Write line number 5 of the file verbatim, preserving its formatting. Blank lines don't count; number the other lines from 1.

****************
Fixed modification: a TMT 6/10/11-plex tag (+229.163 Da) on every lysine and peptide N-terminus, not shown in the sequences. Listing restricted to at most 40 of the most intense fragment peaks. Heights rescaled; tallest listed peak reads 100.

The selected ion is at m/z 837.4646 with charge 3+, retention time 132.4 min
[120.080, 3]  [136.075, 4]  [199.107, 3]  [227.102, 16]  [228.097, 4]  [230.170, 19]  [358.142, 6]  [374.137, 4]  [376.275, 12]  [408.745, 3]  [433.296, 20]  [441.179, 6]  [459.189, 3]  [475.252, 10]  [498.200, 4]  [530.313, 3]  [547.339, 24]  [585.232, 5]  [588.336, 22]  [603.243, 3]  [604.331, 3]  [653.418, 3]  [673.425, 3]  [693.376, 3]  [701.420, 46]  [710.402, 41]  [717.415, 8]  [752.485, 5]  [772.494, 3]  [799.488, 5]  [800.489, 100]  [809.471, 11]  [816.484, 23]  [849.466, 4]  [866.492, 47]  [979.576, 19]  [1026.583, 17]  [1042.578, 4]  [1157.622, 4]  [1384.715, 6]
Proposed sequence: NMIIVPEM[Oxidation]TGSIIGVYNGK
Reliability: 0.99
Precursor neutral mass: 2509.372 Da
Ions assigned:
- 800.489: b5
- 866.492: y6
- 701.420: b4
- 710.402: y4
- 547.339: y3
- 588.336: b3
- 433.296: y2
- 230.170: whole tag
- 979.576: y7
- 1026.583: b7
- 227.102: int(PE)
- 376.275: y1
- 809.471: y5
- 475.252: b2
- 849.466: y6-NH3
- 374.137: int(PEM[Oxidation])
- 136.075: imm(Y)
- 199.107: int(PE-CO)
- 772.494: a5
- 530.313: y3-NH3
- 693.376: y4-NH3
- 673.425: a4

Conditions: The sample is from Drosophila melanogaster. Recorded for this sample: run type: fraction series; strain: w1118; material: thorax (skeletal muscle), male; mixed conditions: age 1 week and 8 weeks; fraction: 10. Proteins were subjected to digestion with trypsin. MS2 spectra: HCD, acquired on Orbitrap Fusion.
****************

Reliability: 0.99